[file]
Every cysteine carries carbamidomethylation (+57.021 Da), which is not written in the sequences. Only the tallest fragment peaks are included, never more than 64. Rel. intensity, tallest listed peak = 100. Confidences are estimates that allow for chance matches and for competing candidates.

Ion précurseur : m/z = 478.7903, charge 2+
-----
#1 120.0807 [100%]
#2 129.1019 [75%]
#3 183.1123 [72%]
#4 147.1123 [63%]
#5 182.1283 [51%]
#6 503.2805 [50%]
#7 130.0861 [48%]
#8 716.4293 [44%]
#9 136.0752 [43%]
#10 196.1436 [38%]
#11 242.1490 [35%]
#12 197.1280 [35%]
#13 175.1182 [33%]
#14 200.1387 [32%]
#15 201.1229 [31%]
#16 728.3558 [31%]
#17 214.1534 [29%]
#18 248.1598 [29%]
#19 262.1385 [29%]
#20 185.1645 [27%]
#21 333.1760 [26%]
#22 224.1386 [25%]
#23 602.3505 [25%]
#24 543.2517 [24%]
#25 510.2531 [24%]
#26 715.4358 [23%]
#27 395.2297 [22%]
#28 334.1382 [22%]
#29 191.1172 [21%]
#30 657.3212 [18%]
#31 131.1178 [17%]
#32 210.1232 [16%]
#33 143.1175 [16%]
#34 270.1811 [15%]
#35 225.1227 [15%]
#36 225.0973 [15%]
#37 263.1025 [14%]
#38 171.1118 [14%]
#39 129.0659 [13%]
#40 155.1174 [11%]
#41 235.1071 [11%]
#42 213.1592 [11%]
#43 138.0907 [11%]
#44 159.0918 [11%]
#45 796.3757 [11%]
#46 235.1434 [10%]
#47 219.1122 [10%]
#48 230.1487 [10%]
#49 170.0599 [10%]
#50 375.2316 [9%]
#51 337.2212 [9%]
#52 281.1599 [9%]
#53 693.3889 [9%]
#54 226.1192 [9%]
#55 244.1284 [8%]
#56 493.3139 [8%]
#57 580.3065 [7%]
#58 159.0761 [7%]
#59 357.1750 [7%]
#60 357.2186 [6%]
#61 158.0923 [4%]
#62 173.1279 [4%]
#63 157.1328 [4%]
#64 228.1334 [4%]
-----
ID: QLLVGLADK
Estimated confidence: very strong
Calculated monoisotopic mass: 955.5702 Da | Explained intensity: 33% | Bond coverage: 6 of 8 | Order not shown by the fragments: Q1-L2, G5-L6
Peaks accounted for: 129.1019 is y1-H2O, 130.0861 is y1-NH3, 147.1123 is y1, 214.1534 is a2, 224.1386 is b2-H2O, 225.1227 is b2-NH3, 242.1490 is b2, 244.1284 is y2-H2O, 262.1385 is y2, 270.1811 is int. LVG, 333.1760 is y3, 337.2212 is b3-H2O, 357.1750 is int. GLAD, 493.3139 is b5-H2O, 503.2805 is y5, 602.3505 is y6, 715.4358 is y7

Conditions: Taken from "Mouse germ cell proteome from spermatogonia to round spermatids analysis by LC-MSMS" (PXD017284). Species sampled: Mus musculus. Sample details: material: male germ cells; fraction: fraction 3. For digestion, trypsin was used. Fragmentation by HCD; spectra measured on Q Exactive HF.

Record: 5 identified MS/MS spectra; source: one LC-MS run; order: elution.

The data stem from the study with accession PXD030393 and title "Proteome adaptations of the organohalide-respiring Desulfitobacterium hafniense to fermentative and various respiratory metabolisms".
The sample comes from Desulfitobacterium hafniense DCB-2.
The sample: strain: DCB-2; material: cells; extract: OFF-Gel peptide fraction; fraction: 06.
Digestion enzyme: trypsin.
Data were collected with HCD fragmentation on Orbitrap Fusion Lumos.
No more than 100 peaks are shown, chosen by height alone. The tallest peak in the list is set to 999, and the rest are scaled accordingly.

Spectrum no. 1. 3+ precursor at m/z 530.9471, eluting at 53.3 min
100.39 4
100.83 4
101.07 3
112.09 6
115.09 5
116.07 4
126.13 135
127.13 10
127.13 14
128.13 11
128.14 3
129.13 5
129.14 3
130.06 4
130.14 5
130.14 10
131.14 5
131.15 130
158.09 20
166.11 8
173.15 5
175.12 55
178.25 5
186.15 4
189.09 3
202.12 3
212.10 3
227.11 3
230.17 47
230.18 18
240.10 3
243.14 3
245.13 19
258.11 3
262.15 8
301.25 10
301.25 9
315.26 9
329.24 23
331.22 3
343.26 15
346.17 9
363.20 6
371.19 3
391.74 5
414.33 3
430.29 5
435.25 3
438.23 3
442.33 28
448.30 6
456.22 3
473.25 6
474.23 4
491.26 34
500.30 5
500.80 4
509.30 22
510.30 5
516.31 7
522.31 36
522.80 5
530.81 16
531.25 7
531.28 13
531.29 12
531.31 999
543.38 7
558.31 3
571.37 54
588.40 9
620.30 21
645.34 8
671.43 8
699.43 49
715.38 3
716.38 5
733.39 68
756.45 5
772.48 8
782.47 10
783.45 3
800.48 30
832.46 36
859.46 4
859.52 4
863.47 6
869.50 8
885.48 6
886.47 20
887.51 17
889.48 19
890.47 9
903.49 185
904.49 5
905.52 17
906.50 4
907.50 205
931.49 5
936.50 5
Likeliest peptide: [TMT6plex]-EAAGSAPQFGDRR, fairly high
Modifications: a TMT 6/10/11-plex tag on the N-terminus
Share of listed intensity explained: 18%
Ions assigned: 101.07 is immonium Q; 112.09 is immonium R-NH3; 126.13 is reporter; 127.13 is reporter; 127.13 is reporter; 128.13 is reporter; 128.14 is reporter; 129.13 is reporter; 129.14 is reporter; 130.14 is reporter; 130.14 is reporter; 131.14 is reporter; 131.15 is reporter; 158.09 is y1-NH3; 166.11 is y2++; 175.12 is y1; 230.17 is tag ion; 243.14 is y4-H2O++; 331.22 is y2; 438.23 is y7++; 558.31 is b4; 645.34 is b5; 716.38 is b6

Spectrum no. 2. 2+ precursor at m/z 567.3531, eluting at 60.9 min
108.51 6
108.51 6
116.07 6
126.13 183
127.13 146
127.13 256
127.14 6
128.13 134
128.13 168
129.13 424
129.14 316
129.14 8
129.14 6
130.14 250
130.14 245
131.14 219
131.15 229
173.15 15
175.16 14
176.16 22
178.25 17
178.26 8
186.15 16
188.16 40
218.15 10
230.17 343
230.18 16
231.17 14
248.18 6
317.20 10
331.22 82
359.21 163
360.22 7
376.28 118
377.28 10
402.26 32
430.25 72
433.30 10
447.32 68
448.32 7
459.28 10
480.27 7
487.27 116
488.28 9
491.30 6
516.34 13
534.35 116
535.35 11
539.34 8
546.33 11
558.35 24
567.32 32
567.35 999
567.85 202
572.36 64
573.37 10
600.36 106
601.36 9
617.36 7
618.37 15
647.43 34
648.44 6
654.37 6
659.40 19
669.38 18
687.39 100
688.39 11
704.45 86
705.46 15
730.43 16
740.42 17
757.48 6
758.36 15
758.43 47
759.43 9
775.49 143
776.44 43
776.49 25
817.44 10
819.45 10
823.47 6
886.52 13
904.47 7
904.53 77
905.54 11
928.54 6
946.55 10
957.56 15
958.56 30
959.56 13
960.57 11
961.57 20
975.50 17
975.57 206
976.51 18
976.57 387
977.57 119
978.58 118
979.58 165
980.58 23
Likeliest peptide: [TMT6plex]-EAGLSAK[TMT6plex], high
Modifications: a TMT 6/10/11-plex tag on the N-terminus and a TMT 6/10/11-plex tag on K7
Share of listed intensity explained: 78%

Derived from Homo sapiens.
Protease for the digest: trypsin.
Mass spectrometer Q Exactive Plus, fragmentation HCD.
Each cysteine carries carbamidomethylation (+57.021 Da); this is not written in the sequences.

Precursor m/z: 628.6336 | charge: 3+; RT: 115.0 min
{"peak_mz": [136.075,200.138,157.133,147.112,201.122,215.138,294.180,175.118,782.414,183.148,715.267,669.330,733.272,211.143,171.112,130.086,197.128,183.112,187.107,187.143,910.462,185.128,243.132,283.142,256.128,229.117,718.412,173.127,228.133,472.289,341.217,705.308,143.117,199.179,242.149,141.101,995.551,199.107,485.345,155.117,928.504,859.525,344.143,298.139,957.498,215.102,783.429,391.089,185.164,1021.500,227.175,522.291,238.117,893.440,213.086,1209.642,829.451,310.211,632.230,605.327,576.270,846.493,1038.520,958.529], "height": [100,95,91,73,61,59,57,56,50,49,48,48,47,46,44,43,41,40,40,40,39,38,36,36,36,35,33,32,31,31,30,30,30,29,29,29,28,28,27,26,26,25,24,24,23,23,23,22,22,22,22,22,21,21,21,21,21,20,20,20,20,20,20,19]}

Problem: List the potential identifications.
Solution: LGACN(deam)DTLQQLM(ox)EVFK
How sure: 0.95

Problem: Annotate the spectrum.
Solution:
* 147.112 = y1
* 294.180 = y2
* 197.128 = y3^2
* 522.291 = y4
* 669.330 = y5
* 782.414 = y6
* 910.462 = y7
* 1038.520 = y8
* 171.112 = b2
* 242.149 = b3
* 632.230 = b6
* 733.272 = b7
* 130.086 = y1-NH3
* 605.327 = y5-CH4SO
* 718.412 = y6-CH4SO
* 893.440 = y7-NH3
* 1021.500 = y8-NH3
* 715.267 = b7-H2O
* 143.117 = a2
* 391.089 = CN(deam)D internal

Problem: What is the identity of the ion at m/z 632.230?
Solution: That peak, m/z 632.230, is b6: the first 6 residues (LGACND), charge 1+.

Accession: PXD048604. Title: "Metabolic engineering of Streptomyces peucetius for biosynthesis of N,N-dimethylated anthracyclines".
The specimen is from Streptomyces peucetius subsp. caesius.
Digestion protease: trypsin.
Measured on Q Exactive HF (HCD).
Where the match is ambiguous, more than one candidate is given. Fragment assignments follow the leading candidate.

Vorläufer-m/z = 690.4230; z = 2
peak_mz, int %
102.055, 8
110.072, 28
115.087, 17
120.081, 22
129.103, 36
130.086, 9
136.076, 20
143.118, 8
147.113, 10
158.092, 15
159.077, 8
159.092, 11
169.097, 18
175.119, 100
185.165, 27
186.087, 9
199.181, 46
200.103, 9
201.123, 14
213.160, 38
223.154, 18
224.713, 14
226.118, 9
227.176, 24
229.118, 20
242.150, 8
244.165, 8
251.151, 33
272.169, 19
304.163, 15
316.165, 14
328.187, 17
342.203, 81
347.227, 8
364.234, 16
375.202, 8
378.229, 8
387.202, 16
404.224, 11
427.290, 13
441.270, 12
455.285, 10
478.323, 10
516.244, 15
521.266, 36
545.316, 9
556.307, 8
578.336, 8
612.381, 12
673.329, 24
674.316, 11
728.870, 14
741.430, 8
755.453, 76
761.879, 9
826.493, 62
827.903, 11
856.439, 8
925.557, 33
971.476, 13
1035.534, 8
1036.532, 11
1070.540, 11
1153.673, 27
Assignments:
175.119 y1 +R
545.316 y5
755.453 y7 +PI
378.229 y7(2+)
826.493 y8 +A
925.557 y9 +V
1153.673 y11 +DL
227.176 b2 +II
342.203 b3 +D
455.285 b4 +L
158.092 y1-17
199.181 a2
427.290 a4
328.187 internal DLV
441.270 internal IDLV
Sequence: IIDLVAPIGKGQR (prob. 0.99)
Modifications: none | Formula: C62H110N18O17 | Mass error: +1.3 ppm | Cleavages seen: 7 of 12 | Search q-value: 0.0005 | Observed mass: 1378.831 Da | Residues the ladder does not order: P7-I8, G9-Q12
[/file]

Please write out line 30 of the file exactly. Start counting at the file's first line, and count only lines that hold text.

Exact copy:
#27 395.2297 [22%]